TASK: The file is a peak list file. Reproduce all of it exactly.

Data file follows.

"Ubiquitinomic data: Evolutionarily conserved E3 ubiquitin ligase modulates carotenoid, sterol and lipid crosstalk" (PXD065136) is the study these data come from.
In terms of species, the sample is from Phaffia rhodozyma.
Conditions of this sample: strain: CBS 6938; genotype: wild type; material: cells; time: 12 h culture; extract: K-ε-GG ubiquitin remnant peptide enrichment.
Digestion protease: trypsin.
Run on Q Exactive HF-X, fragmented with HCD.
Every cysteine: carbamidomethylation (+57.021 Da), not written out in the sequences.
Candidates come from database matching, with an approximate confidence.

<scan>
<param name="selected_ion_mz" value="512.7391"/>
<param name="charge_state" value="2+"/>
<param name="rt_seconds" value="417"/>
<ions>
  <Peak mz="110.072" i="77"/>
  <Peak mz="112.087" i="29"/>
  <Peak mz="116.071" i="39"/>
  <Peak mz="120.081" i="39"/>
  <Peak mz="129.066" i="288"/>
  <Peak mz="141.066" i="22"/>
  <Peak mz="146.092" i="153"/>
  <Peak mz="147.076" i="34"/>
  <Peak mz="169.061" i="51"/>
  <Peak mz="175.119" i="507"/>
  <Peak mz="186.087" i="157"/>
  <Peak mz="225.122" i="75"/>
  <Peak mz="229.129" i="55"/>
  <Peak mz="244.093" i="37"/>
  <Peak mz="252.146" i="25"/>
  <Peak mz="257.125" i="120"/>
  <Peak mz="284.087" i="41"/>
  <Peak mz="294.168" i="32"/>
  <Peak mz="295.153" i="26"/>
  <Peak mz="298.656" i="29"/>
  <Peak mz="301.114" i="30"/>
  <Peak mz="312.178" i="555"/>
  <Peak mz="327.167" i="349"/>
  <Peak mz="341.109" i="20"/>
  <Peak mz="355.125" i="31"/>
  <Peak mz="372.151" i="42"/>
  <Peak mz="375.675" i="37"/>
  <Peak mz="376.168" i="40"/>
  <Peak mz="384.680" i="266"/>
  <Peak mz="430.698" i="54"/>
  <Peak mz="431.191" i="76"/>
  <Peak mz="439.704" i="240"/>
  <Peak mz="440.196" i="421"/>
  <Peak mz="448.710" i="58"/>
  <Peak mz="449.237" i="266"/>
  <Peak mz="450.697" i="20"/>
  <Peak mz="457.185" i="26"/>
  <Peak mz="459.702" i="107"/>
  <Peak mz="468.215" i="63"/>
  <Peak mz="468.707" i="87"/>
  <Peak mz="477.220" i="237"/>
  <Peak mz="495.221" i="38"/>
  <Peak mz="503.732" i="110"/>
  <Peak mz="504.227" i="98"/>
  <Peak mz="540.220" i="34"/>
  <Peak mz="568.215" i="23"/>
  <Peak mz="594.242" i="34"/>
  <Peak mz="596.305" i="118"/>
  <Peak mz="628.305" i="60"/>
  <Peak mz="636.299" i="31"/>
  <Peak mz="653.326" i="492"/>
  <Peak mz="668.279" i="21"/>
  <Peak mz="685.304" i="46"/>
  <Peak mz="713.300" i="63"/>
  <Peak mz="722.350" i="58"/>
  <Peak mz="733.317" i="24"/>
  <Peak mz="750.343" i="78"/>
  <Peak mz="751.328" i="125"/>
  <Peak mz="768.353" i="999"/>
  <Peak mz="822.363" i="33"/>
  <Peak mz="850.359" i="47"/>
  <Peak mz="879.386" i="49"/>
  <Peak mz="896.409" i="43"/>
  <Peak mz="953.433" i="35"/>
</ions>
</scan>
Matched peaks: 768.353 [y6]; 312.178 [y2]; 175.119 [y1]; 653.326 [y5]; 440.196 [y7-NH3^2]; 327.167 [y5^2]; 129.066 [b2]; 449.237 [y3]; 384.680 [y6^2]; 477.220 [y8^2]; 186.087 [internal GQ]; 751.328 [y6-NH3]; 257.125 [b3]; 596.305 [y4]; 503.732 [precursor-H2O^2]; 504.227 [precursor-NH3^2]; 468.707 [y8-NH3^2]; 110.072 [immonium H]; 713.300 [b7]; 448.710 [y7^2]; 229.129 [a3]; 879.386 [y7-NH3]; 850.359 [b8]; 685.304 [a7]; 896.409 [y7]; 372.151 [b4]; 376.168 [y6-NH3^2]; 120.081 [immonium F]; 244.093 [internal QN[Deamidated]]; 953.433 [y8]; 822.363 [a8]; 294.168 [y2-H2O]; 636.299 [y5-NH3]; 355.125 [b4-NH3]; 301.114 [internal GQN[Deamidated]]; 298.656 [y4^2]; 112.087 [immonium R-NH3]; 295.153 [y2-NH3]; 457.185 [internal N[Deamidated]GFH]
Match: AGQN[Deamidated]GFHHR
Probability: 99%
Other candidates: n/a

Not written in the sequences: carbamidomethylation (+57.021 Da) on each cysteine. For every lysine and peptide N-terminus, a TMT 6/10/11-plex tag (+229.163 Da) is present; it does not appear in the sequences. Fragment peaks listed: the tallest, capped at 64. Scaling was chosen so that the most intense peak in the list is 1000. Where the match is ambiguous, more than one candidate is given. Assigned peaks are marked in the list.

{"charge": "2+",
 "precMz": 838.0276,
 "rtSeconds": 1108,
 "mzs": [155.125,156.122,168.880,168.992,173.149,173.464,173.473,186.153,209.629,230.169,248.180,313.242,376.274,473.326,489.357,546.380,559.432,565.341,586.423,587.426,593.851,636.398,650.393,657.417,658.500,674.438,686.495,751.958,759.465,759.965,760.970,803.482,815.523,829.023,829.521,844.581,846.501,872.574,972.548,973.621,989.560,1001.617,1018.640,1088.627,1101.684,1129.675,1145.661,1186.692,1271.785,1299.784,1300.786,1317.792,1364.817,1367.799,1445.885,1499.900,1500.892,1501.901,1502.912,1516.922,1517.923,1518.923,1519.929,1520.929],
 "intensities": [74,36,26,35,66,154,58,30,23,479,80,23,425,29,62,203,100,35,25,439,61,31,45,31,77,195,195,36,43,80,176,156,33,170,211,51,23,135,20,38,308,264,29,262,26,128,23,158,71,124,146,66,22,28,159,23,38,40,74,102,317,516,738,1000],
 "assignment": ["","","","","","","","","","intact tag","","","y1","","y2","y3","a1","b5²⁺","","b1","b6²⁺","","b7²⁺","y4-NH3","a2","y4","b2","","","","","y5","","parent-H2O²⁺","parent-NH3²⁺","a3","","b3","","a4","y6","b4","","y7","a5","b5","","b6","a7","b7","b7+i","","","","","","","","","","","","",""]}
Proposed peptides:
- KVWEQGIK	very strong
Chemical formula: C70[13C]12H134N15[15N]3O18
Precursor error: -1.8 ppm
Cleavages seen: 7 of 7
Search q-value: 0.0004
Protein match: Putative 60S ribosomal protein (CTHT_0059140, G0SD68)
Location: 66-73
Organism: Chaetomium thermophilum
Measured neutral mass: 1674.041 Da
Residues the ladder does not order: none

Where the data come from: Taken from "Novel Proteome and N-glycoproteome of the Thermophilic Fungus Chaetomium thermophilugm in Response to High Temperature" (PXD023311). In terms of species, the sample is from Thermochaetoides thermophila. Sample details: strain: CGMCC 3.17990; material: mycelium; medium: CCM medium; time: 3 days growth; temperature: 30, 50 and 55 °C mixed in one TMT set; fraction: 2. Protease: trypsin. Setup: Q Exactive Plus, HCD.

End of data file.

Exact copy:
"Ubiquitinomic data: Evolutionarily conserved E3 ubiquitin ligase modulates carotenoid, sterol and lipid crosstalk" (PXD065136) is the study these data come from.
In terms of species, the sample is from Phaffia rhodozyma.
Conditions of this sample: strain: CBS 6938; genotype: wild type; material: cells; time: 12 h culture; extract: K-ε-GG ubiquitin remnant peptide enrichment.
Digestion protease: trypsin.
Run on Q Exactive HF-X, fragmented with HCD.
Every cysteine: carbamidomethylation (+57.021 Da), not written out in the sequences.
Candidates come from database matching, with an approximate confidence.

<scan>
<param name="selected_ion_mz" value="512.7391"/>
<param name="charge_state" value="2+"/>
<param name="rt_seconds" value="417"/>
<ions>
  <Peak mz="110.072" i="77"/>
  <Peak mz="112.087" i="29"/>
  <Peak mz="116.071" i="39"/>
  <Peak mz="120.081" i="39"/>
  <Peak mz="129.066" i="288"/>
  <Peak mz="141.066" i="22"/>
  <Peak mz="146.092" i="153"/>
  <Peak mz="147.076" i="34"/>
  <Peak mz="169.061" i="51"/>
  <Peak mz="175.119" i="507"/>
  <Peak mz="186.087" i="157"/>
  <Peak mz="225.122" i="75"/>
  <Peak mz="229.129" i="55"/>
  <Peak mz="244.093" i="37"/>
  <Peak mz="252.146" i="25"/>
  <Peak mz="257.125" i="120"/>
  <Peak mz="284.087" i="41"/>
  <Peak mz="294.168" i="32"/>
  <Peak mz="295.153" i="26"/>
  <Peak mz="298.656" i="29"/>
  <Peak mz="301.114" i="30"/>
  <Peak mz="312.178" i="555"/>
  <Peak mz="327.167" i="349"/>
  <Peak mz="341.109" i="20"/>
  <Peak mz="355.125" i="31"/>
  <Peak mz="372.151" i="42"/>
  <Peak mz="375.675" i="37"/>
  <Peak mz="376.168" i="40"/>
  <Peak mz="384.680" i="266"/>
  <Peak mz="430.698" i="54"/>
  <Peak mz="431.191" i="76"/>
  <Peak mz="439.704" i="240"/>
  <Peak mz="440.196" i="421"/>
  <Peak mz="448.710" i="58"/>
  <Peak mz="449.237" i="266"/>
  <Peak mz="450.697" i="20"/>
  <Peak mz="457.185" i="26"/>
  <Peak mz="459.702" i="107"/>
  <Peak mz="468.215" i="63"/>
  <Peak mz="468.707" i="87"/>
  <Peak mz="477.220" i="237"/>
  <Peak mz="495.221" i="38"/>
  <Peak mz="503.732" i="110"/>
  <Peak mz="504.227" i="98"/>
  <Peak mz="540.220" i="34"/>
  <Peak mz="568.215" i="23"/>
  <Peak mz="594.242" i="34"/>
  <Peak mz="596.305" i="118"/>
  <Peak mz="628.305" i="60"/>
  <Peak mz="636.299" i="31"/>
  <Peak mz="653.326" i="492"/>
  <Peak mz="668.279" i="21"/>
  <Peak mz="685.304" i="46"/>
  <Peak mz="713.300" i="63"/>
  <Peak mz="722.350" i="58"/>
  <Peak mz="733.317" i="24"/>
  <Peak mz="750.343" i="78"/>
  <Peak mz="751.328" i="125"/>
  <Peak mz="768.353" i="999"/>
  <Peak mz="822.363" i="33"/>
  <Peak mz="850.359" i="47"/>
  <Peak mz="879.386" i="49"/>
  <Peak mz="896.409" i="43"/>
  <Peak mz="953.433" i="35"/>
</ions>
</scan>
Matched peaks: 768.353 [y6]; 312.178 [y2]; 175.119 [y1]; 653.326 [y5]; 440.196 [y7-NH3^2]; 327.167 [y5^2]; 129.066 [b2]; 449.237 [y3]; 384.680 [y6^2]; 477.220 [y8^2]; 186.087 [internal GQ]; 751.328 [y6-NH3]; 257.125 [b3]; 596.305 [y4]; 503.732 [precursor-H2O^2]; 504.227 [precursor-NH3^2]; 468.707 [y8-NH3^2]; 110.072 [immonium H]; 713.300 [b7]; 448.710 [y7^2]; 229.129 [a3]; 879.386 [y7-NH3]; 850.359 [b8]; 685.304 [a7]; 896.409 [y7]; 372.151 [b4]; 376.168 [y6-NH3^2]; 120.081 [immonium F]; 244.093 [internal QN[Deamidated]]; 953.433 [y8]; 822.363 [a8]; 294.168 [y2-H2O]; 636.299 [y5-NH3]; 355.125 [b4-NH3]; 301.114 [internal GQN[Deamidated]]; 298.656 [y4^2]; 112.087 [immonium R-NH3]; 295.153 [y2-NH3]; 457.185 [internal N[Deamidated]GFH]
Match: AGQN[Deamidated]GFHHR
Probability: 99%
Other candidates: n/a

Not written in the sequences: carbamidomethylation (+57.021 Da) on each cysteine. For every lysine and peptide N-terminus, a TMT 6/10/11-plex tag (+229.163 Da) is present; it does not appear in the sequences. Fragment peaks listed: the tallest, capped at 64. Scaling was chosen so that the most intense peak in the list is 1000. Where the match is ambiguous, more than one candidate is given. Assigned peaks are marked in the list.

{"charge": "2+",
 "precMz": 838.0276,
 "rtSeconds": 1108,
 "mzs": [155.125,156.122,168.880,168.992,173.149,173.464,173.473,186.153,209.629,230.169,248.180,313.242,376.274,473.326,489.357,546.380,559.432,565.341,586.423,587.426,593.851,636.398,650.393,657.417,658.500,674.438,686.495,751.958,759.465,759.965,760.970,803.482,815.523,829.023,829.521,844.581,846.501,872.574,972.548,973.621,989.560,1001.617,1018.640,1088.627,1101.684,1129.675,1145.661,1186.692,1271.785,1299.784,1300.786,1317.792,1364.817,1367.799,1445.885,1499.900,1500.892,1501.901,1502.912,1516.922,1517.923,1518.923,1519.929,1520.929],
 "intensities": [74,36,26,35,66,154,58,30,23,479,80,23,425,29,62,203,100,35,25,439,61,31,45,31,77,195,195,36,43,80,176,156,33,170,211,51,23,135,20,38,308,264,29,262,26,128,23,158,71,124,146,66,22,28,159,23,38,40,74,102,317,516,738,1000],
 "assignment": ["","","","","","","","","","intact tag","","","y1","","y2","y3","a1","b5²⁺","","b1","b6²⁺","","b7²⁺","y4-NH3","a2","y4","b2","","","","","y5","","parent-H2O²⁺","parent-NH3²⁺","a3","","b3","","a4","y6","b4","","y7","a5","b5","","b6","a7","b7","b7+i","","","","","","","","","","","","",""]}
Proposed peptides:
- KVWEQGIK	very strong
Chemical formula: C70[13C]12H134N15[15N]3O18
Precursor error: -1.8 ppm
Cleavages seen: 7 of 7
Search q-value: 0.0004
Protein match: Putative 60S ribosomal protein (CTHT_0059140, G0SD68)
Location: 66-73
Organism: Chaetomium thermophilum
Measured neutral mass: 1674.041 Da
Residues the ladder does not order: none

Where the data come from: Taken from "Novel Proteome and N-glycoproteome of the Thermophilic Fungus Chaetomium thermophilugm in Response to High Temperature" (PXD023311). In terms of species, the sample is from Thermochaetoides thermophila. Sample details: strain: CGMCC 3.17990; material: mycelium; medium: CCM medium; time: 3 days growth; temperature: 30, 50 and 55 °C mixed in one TMT set; fraction: 2. Protease: trypsin. Setup: Q Exactive Plus, HCD.